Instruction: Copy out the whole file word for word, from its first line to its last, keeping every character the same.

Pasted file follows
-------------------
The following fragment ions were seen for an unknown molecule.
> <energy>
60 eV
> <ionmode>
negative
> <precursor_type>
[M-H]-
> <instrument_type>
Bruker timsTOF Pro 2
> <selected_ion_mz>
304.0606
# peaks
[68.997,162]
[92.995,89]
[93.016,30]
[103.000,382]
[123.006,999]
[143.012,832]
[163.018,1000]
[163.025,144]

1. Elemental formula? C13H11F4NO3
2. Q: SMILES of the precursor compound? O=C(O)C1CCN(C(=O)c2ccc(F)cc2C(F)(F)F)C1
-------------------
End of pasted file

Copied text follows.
The following fragment ions were seen for an unknown molecule.
> <energy>
60 eV
> <ionmode>
negative
> <precursor_type>
[M-H]-
> <instrument_type>
Bruker timsTOF Pro 2
> <selected_ion_mz>
304.0606
# peaks
[68.997,162]
[92.995,89]
[93.016,30]
[103.000,382]
[123.006,999]
[143.012,832]
[163.018,1000]
[163.025,144]

1. Elemental formula? C13H11F4NO3
2. Q: SMILES of the precursor compound? O=C(O)C1CCN(C(=O)c2ccc(F)cc2C(F)(F)F)C1